At least some content in this article is derived from information featured in Harry Potter: Hogwarts Mystery. Spoilers will be present within the article.
Underage magic was any magic used by a wizard or witch who was under seventeen years of age outside of school. While children were permitted to use magic as part of their education, it had been banned from use outside of such under the Decree for the Reasonable Restriction of Underage Sorcery since 1875. Compliance with the Decree was monitored and enforced by the Improper Use of Magic Office at the British Ministry of Magic using the Trace Charm. Children under the age of eleven, who had little control over their abilities and no wands, were exempt from the law. Though in wizarding families their parents were expected to keep them under control. The British Ministry of Magic could only detect where magic was used, but not who used it. Most experts believed that if a child had magical ability, they would exhibit it by the age of seven.
Accidental wandless magic
Magical children were prone to using magic accidentally when feeling angry, scared, or confused, as a form of self-defence. They typically had no control over this magic.
- Ariana Dumbledore was attacked by Muggle boys after they saw her performing magic, and the trauma affected her to the point of preventing her from ever learning to control her magic. In one of her fits, she accidentally killed her mother in a magical explosion.
- As a boy, Severus Snape made a branch of a tree snap and strike Petunia Evans in the shoulder when she made fun of him.
- Before Harry Potter went to Hogwarts, he did several things accidentally using his magical powers. He turned his teacher's wig blue, shrunk one of Dudley Dursley's old sweaters that Aunt Petunia was trying to force him to wear, and found himself on the roof once when his cousin Dudley and his gang were chasing him; possibly through a form of Apparition. He managed to grow all his hair back when his Aunt Petunia gave him a dreadful haircut using a pair of kitchen scissors. He also magically spoke with a Boa constrictor at the Zoo in Parseltongue and unintentionally set it free by making the glass vanish. In 1993, he lost control of his magic when Marge Dursley insulted his late parents; his anger caused her to magically inflate.
- As a newborn, Neville Longbottom magically adjusted his blankets so that he was swaddled more snugly, but nobody noticed. Later, his uncle, Algie Longbottom accidentally pushed him out of a second story window in one of his many attempts to get Neville to perform magic. Luckily, on this occasion, he did and bounced away instead of hitting the ground in what would have been a terrible fall otherwise. 
- During their childhood, Jacob's sibling shattered a tea set and vase when they sneezed, and brought a flower to life with their laughter.
Intentional wandless magic
- Tom Riddle: "It's... it's magic, what I can do?"
- Albus Dumbledore: "What is it that you can do?"
- Tom Riddle: "All sorts. I can make things move without touching them. I can make animals do what I want them to do, without training them. I can make bad things happen to people who annoy me. I can make them hurt if I want to... I knew I was different. I knew I was special. Always, I knew there was something."
- — Tom Riddle telling Albus Dumbledore of his magical abilities at eleven years of age[src]
Some magical children exhibited mild degrees of control over their magic and were able to use it with intent, but not to cast specific spells. The ability to perform specific spells without a wand was an advanced ability that even some adult wizards and witches found difficult. According to Albus Dumbledore, it was unusual and even somewhat worrisome for a child to be able to control their magic before the age of eleven. When discussing Tom Riddle's exceptional degree of control over his magic as a child, Dumbledore remarked that his powers were "surprisingly-well developed for such a young wizard and — most interestingly and ominously of all — he had already discovered that he had some measure of control over them, and begun to use them consciously".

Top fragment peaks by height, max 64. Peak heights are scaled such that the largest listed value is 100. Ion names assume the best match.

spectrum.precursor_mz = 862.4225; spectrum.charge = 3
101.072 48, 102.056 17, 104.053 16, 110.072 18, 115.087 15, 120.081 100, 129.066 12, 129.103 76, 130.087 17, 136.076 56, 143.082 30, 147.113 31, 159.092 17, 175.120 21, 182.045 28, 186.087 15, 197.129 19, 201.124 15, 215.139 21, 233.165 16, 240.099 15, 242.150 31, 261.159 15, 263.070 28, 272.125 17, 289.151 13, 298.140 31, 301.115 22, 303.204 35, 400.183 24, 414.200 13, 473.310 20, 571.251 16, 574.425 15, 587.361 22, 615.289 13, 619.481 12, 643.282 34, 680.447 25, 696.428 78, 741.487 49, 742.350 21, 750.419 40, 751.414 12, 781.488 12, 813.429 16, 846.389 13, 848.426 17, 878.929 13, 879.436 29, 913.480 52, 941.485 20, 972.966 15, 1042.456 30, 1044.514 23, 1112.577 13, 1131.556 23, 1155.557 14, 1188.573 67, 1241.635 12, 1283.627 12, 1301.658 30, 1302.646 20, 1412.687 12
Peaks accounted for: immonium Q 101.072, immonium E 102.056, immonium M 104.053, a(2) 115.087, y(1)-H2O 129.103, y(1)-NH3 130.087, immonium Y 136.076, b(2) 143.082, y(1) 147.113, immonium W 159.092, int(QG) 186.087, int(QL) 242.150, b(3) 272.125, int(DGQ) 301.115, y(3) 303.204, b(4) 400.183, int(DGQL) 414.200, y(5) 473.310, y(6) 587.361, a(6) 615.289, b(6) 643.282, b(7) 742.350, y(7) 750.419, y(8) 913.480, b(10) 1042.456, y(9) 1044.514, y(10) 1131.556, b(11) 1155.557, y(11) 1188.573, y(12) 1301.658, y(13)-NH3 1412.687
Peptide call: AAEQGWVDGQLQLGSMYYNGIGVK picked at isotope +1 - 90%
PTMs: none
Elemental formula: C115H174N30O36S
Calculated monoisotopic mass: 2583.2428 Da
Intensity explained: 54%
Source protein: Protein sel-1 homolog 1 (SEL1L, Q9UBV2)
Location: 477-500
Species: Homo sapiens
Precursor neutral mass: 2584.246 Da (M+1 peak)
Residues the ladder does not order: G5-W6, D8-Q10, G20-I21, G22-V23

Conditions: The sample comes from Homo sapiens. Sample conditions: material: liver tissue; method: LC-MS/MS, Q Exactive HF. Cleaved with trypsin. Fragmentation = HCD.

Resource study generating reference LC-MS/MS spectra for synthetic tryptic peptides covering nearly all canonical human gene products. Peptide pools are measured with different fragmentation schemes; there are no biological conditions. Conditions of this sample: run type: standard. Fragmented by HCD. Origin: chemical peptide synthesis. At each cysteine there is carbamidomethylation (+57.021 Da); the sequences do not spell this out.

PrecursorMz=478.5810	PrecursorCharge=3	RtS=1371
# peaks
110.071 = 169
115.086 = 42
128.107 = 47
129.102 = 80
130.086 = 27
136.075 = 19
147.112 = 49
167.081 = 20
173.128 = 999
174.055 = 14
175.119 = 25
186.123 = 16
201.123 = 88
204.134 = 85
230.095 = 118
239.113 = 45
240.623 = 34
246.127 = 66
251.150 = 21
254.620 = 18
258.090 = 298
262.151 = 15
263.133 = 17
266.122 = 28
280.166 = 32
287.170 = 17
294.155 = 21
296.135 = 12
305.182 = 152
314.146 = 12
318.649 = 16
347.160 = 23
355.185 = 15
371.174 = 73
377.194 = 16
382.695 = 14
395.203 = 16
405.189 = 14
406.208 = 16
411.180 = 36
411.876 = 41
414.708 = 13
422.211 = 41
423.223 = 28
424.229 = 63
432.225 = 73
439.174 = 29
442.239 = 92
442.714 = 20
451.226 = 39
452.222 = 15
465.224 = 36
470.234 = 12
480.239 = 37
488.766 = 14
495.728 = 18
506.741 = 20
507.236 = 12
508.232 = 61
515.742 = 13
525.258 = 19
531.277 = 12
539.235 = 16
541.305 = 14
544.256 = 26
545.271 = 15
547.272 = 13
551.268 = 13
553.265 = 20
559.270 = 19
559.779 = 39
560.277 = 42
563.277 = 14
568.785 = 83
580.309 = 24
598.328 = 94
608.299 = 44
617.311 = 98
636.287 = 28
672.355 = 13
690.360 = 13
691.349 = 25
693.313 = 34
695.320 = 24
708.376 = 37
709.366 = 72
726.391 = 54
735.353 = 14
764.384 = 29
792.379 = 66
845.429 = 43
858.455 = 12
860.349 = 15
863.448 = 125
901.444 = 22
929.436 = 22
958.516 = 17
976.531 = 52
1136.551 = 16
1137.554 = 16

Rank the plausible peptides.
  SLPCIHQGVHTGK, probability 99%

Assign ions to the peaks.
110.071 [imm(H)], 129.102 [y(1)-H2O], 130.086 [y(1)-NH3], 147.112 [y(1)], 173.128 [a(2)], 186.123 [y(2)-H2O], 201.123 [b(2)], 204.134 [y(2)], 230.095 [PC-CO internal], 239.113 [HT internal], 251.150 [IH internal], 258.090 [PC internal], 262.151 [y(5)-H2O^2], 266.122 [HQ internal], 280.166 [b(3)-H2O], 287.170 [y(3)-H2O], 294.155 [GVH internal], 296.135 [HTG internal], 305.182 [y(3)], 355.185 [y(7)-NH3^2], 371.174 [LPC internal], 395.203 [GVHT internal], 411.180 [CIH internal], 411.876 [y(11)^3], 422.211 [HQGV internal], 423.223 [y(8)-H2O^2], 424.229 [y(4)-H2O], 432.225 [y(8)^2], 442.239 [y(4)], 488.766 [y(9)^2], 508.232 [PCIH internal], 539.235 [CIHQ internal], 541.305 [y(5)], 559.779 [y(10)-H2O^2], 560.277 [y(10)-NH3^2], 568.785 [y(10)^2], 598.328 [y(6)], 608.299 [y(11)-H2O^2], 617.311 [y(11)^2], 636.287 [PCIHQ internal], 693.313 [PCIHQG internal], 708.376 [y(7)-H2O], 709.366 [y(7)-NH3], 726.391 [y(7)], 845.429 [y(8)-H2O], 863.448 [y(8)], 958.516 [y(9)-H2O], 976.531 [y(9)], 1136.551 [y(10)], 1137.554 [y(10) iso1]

- As a child growing up in an orphanage, Tom Marvolo Riddle developed remarkable control over his magic for his age, even before he consciously knew what the power was. He could manipulate the minds of animals and creatures (for the free will, thoughts, and minds of animals are quite weak), enchant objects to make them move or travel floating with his mind, inflict harm on those who annoyed him, and speak Parseltongue.
- As a baby, in the mid 1930s, Minerva McGonagall used to summon toys that had been left on upper shelves to her cot, made the family cat do her bidding, and made her father's bagpipes play themselves.
- Lily Evans displayed some control over her magical abilities as a girl. She floated off a swing set and manipulated the petals of a flower in front of her sister Petunia.
Underage magic with a wand
- "Dear Mr Potter, the Ministry has received intelligence that at six twenty-three, this evening, you performed the Patronus Charm in the presence of a Muggle. As a clear violation of the Decree for the Reasonable Restriction of Underage Sorcery, you are hereby expelled from Hogwarts School of Witchcraft and Wizardry. Hoping you are well, Mafalda Hopkirk."
- — Harry Potter's notice from the Improper Use of Magic Office in 1995[src]
British witches and wizards between the ages of eleven and seventeen were permitted to use magic within school, but not outside it, as legislated in the Decree for the Reasonable Restriction of Underage Sorcery. When any magical activity was performed in the vicinity of an underage individual, the Trace Charm notified the Improper Use of Magic Office as to the spell that had been used and its location. Small infractions of the law would be met with a warning, but knowingly performing magic in a Muggle-inhabited area or in front of a Muggle was considered a crime punishable by expulsion from Hogwarts School of Witchcraft and Wizardry, as it violated the Statute of Secrecy. Exceptions were permitted in exceptional circumstances, such as self-defence and other life-threatening situations.
According to Albus Dumbledore, although the Ministry could detect the use of magic near an underage witch or wizard, they couldn't determine who performed it. This was why Harry was blamed for the Hover Charm used by Dobby at his aunt and uncle's house; since Harry was the only wizard who lived there, the Ministry assumed he was the only one who could have cast the spell. In the home of a wizarding family, it was up to the adults to enforce the rules for underage members of the household (also according to Dumbledore). This was consistent with the relatively numerous incidences of underage magic mentioned as having been performed at home by Fred and George Weasley.